21 March 2017

Longdendale: dam building in an area of ancient landslides

Posted by Dave Petley

Longdendale: dam building in an area of ancient landslides

Last week I was in a taxi being driven from Manchester airport back to Sheffield along the A628 road across the Pennine hills in northern England. As we were passing through the hills I was admiring the impressive landslides on the hillside above the Longdendale dams.  These landslides can be seen on the southern (right) side of the valley in the Google Earth image below:

Longdendale dams

Google Earth image of the Longdendale dams and the landslides on the southern slope


These dams were constructed between 1848 and 1877 to provide water to the city of Manchester to the the west.  These are early Victorian puddle core dams.  With hindsight building such structures in an area of such obvious landsliding was courageous (though of course that was not known at the time); unsurprisingly the project hit major problems (which explains the very long construction time).  To provide an illustration of the scale of the landslides, this is a Google Earth image of the Woodhead dam and reservoir, which is the highest of the sequence, with the spectacular ancient Lawrence Edge landslide on the slope above:

Longendale dams

Google Earth image of the spectacular ancient landslide above the Woodhead dam in the Pennines of northern England


A book published by E.A. Labrum entitled “Civil Engineering Heritage: Eastern and Central England” provides a lovely description of the problems encountered with these dams.  This book is available online.  The first of the Longdendale dams to be constructed was Woodhead, shown above, which in the words of E.A. Labrun:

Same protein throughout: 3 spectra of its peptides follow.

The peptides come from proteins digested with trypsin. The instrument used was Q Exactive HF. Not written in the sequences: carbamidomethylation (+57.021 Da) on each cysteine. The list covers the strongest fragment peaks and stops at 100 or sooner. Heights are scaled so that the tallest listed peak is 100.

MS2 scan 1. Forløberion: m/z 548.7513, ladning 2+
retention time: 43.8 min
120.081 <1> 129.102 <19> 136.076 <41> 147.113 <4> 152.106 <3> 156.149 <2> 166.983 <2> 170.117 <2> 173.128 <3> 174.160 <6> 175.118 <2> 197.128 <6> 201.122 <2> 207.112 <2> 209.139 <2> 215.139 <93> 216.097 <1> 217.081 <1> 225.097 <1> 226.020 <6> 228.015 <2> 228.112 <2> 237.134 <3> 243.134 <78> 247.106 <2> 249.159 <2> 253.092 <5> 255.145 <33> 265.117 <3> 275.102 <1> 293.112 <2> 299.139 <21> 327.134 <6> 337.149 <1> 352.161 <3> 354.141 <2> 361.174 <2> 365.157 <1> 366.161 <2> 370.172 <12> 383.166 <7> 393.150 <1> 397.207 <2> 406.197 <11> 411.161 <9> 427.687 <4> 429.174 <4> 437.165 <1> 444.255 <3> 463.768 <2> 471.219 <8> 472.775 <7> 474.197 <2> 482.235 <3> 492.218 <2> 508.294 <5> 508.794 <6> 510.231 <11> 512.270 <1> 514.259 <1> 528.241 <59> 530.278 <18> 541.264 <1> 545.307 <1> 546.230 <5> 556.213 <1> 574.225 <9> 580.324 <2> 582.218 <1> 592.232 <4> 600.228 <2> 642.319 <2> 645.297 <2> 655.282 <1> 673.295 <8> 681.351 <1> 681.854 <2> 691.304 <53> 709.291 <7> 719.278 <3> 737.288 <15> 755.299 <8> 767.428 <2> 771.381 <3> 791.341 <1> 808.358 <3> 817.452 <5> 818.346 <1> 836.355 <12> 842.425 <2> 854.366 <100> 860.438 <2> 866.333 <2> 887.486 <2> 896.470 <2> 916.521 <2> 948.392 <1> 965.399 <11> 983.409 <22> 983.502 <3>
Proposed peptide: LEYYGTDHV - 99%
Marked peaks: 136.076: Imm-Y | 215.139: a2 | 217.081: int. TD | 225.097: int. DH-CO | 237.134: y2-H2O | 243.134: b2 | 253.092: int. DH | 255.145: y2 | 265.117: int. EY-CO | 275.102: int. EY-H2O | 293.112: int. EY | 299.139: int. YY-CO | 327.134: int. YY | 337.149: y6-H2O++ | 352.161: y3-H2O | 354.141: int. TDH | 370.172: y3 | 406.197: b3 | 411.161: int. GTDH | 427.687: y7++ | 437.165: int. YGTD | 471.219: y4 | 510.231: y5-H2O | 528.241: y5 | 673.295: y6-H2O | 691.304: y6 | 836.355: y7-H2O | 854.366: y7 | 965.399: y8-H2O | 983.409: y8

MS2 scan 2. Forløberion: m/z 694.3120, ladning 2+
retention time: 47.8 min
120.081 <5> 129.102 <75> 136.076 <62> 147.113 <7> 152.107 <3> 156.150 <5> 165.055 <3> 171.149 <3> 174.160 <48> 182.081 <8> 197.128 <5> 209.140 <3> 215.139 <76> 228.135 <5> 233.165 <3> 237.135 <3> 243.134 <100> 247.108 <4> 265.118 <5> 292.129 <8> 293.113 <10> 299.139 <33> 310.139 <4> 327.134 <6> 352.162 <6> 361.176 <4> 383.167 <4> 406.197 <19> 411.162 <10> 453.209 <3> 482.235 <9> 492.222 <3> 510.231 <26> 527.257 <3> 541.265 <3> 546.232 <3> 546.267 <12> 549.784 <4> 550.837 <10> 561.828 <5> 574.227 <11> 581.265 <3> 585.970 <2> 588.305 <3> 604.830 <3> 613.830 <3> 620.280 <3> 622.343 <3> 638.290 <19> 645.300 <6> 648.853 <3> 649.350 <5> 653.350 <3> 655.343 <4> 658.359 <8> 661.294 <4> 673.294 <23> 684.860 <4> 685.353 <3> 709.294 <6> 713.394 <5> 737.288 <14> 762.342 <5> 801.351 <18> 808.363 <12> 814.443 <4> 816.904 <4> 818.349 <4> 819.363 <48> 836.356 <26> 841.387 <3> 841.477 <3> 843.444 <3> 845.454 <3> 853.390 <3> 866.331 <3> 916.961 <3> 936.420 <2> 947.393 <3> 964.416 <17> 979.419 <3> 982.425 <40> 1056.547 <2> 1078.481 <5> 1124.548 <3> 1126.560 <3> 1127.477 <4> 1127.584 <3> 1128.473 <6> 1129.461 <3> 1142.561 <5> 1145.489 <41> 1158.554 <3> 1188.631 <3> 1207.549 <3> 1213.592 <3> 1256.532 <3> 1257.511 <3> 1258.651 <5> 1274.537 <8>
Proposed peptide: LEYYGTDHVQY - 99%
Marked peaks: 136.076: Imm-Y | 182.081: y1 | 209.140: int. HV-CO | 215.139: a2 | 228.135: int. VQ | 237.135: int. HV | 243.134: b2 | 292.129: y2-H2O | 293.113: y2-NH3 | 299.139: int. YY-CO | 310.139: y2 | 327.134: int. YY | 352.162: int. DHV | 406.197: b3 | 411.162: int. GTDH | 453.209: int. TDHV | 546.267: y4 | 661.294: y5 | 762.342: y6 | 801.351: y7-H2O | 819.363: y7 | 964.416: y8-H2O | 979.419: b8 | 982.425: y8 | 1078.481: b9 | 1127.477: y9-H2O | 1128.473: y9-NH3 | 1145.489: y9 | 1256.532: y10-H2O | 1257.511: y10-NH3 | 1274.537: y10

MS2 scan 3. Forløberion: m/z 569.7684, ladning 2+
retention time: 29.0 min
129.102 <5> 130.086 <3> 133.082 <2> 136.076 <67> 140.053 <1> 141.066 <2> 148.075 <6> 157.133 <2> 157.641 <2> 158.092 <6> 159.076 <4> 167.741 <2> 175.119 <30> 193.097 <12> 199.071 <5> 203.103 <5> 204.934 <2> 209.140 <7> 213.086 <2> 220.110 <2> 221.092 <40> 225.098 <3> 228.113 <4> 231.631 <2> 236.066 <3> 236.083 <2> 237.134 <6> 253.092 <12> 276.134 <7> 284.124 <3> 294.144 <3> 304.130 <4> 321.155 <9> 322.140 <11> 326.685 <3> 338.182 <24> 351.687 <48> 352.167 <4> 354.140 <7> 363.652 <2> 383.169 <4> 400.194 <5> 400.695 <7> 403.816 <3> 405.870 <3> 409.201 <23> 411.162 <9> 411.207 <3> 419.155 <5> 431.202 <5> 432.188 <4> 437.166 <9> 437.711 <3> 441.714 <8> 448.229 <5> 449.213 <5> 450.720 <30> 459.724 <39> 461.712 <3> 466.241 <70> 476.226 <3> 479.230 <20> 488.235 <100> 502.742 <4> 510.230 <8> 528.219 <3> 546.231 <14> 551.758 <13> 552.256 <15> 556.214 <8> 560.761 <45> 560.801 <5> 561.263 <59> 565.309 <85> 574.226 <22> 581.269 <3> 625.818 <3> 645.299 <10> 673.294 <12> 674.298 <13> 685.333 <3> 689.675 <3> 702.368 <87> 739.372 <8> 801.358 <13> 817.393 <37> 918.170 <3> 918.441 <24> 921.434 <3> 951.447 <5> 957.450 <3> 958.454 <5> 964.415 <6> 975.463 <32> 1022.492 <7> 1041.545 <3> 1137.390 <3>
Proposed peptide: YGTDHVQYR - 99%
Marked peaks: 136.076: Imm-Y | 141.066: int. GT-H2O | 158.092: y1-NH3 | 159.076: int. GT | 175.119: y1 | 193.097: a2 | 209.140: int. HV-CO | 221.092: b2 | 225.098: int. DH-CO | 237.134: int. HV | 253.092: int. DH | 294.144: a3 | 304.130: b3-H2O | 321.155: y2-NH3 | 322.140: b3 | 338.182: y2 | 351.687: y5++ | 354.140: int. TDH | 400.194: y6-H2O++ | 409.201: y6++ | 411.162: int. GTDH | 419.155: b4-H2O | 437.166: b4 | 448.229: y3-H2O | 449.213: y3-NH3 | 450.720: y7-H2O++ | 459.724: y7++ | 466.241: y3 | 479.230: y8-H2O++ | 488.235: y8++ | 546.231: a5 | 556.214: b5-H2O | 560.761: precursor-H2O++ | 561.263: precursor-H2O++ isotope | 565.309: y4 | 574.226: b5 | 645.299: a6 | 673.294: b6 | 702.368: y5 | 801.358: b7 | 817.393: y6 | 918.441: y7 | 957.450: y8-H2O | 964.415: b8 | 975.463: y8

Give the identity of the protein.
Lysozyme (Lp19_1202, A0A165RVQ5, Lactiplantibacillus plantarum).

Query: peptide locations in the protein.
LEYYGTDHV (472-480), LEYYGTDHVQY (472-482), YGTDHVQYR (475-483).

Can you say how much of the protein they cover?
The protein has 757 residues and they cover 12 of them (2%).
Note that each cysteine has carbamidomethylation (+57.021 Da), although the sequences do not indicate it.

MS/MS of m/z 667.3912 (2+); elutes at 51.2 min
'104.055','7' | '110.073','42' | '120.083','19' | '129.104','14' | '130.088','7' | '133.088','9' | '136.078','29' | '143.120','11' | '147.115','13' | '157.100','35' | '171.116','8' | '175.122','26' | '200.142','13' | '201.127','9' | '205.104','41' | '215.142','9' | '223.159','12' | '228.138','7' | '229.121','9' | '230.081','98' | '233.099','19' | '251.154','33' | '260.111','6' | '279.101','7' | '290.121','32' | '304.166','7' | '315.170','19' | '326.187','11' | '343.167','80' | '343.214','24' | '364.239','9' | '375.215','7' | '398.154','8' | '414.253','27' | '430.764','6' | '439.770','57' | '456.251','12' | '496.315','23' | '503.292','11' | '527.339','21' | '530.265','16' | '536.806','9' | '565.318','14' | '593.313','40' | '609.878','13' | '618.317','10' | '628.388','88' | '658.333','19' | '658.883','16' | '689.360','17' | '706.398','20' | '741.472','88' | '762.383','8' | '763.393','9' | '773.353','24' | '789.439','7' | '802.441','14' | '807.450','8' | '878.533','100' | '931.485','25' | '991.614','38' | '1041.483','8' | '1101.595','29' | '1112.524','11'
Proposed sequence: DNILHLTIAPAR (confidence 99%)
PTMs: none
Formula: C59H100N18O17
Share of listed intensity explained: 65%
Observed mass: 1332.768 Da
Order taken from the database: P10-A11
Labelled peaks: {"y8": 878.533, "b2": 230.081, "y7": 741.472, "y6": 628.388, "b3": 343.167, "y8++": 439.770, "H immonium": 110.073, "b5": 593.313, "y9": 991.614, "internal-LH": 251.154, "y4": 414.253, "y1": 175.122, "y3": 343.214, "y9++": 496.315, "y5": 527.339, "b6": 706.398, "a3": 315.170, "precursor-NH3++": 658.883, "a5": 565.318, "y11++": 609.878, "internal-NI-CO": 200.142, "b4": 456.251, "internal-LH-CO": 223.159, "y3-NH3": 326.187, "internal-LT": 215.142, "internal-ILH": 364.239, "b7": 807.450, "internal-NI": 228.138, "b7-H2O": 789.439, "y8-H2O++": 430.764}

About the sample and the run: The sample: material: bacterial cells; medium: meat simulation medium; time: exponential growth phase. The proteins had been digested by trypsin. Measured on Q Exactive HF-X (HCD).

“…had geological problems in the form of the Lawrence Edge landslide on the south slope of the valley and faulted rock, heavily fissured, on the north side”

Whilst the dam was completed in 1851, it suffered severe leakage problems, requiring a new dam to be constructed.  Downstream further problems with landslides were encountered during the construction of the Rhodeswood dam (this can be seen on the first Google Earth image above, but in this case I suspect the landslide is on the north side of the valley).  The landslide was ultimately stabilised with drainage adits.

These dams and slopes are of course actively monitored now, and show no sign of instability.  Further up the valley, the Millstone Rocks landslide is considered to be active but not dangerous.